The garden was opened to the public in 1983 (it is only unlocked to the public on selected afternoons: The main grounds are still divided by gravel paths into narrow, rectilinear, systematically-ordered beds which demonstrate plants used in medicine, the perfumery, cosmetic and food industries, as well as plants used in making textiles and dyes. Most of the glasshouses are at the north end (the heated one at the west end is thought to be the first in Europe); in the centre, the world’s first rock garden was built here in 1773 using bits of old stone from the Tower of London, and basaltic lava used as ballast on Sir Joseph Banks’ ship during a voyage to Iceland in 1772. It was restored in 2004 and today is a ‘listed’ feature.

Near to the entrance in Swan Walk, the inexplicably scarce single-flowered Rosa chinensis ‘Crimson Bengal’ was in flower when I visited last February on Snowdrop Day – it blooms prolifically almost all year long. The garden’s winter flower count on New Year’s Day 2007 had 189 open blooms – the highest tally to date. (Many Chinese roses were originally known as Bengal roses because of them having reached gardens in India prior to being introduced to Europe). Obviously planting against a sunny wall helps! A spectacular cloud of yellow flowers of the mimosa, Acacia dealbata, was another highlight; a plant of antiquity Aloe vera was beginning to push up its flower spike inside the conservatory. The Woodland Garden was wonderfully fragrant – from wintersweet, Chimonanthus praecox, and a variety of sweetbox, Sarcococca confusa, S. ruscifolia, and the heavily sweet-scented S. hookeriana var. digyna with its small, pink-tipped flowers. The garden displays over 100 snowdrop species and cultivars.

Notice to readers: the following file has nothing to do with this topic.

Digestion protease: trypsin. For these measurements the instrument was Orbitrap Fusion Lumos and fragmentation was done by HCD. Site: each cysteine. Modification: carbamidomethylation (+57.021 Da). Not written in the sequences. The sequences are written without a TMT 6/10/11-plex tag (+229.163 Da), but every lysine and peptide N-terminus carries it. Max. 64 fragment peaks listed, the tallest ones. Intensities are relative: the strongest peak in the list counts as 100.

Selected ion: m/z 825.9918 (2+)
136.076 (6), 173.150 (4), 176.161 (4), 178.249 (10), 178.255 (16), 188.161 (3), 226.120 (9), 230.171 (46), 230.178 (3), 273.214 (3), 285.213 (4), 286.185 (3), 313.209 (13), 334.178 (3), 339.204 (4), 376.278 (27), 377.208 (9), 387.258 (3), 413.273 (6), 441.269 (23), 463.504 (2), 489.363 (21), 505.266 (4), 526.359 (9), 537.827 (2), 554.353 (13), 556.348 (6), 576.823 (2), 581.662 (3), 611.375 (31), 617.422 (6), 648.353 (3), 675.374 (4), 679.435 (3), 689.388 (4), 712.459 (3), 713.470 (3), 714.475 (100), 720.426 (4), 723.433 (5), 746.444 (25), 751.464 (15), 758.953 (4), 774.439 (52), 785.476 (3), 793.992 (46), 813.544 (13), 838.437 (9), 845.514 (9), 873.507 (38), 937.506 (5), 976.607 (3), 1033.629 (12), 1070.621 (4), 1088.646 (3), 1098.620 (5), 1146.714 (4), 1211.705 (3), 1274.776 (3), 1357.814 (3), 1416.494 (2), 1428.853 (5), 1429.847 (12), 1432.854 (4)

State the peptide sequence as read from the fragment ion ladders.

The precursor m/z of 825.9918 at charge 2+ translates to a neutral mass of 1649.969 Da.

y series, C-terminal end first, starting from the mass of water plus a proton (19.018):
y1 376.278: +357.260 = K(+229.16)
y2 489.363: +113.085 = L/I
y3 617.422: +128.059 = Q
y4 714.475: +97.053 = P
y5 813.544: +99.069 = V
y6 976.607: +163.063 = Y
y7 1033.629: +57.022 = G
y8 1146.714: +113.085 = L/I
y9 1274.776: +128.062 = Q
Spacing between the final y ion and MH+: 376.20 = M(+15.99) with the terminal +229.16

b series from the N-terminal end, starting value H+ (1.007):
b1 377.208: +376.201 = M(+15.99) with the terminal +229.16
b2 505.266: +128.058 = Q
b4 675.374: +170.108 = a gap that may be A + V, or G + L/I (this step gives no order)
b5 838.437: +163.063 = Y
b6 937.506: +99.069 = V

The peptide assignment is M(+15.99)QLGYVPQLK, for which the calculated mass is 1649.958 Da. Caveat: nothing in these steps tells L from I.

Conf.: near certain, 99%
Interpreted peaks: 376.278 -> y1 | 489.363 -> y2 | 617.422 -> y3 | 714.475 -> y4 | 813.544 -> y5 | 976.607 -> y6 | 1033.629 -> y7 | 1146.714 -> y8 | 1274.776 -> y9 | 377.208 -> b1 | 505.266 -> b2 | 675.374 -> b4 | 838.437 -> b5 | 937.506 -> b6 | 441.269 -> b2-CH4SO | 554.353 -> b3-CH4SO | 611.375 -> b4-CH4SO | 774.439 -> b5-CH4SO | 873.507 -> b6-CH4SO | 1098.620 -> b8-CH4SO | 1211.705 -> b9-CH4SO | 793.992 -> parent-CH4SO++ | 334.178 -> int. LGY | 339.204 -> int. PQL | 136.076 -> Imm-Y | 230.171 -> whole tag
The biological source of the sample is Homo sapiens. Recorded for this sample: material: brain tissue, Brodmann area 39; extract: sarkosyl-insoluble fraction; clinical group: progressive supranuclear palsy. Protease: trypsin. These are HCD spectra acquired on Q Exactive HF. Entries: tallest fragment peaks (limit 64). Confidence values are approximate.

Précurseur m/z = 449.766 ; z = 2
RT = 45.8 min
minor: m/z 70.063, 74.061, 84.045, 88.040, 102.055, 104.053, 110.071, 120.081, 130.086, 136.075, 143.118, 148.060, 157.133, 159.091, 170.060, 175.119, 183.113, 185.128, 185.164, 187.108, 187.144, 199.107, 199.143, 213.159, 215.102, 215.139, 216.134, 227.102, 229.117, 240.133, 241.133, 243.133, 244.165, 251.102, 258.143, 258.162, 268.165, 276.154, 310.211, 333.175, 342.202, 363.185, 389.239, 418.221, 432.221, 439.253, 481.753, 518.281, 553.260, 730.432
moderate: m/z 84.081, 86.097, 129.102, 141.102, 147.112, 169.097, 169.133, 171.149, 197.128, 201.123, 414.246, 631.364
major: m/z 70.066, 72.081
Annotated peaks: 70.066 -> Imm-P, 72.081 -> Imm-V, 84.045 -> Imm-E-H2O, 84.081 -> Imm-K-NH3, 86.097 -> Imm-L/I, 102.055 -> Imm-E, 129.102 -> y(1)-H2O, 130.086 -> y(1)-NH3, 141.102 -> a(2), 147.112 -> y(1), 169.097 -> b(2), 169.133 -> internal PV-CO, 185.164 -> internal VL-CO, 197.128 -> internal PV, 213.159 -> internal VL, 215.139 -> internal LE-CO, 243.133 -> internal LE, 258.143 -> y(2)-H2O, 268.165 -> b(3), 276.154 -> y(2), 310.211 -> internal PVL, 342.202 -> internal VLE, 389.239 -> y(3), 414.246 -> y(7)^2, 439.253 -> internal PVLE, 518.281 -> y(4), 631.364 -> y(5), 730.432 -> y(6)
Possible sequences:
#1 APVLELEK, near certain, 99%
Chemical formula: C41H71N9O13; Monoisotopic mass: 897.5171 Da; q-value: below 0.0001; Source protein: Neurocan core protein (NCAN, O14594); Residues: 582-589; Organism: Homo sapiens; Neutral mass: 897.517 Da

During Chelsea week the towering Echium pininana (native to Las Palmas and referred to as Prince of Tenerife, or Tower of Jewels) was in flower to an impressive four metres. This is fast-growing, dies after flowering but self-sows everywhere. So too the more difficult Echium wildpretii (from Tenerife), which struggles but just manages to clear winter in the garden. The charming though invasive umbellifer Smyrnium perfoliatum generated a lime-green haze throughout the Woodland Garden. And look! An exotic, red-blossomed Eucalyptus leucoxylon ‘Rosea’, one of the few red-flowering species to survive outside in England. Other notable trees on this occasion included magnificent examples of the Maidenhair Tree Ginkgo biloba, and the Indian Bean Catalpa bignonioides. Fascinatingly, a member of the pea family and native of southern Africa, Sutherlandia frutescens (aka ‘cancer bush’) and now being used in the fight against AIDS, was a major point of interest.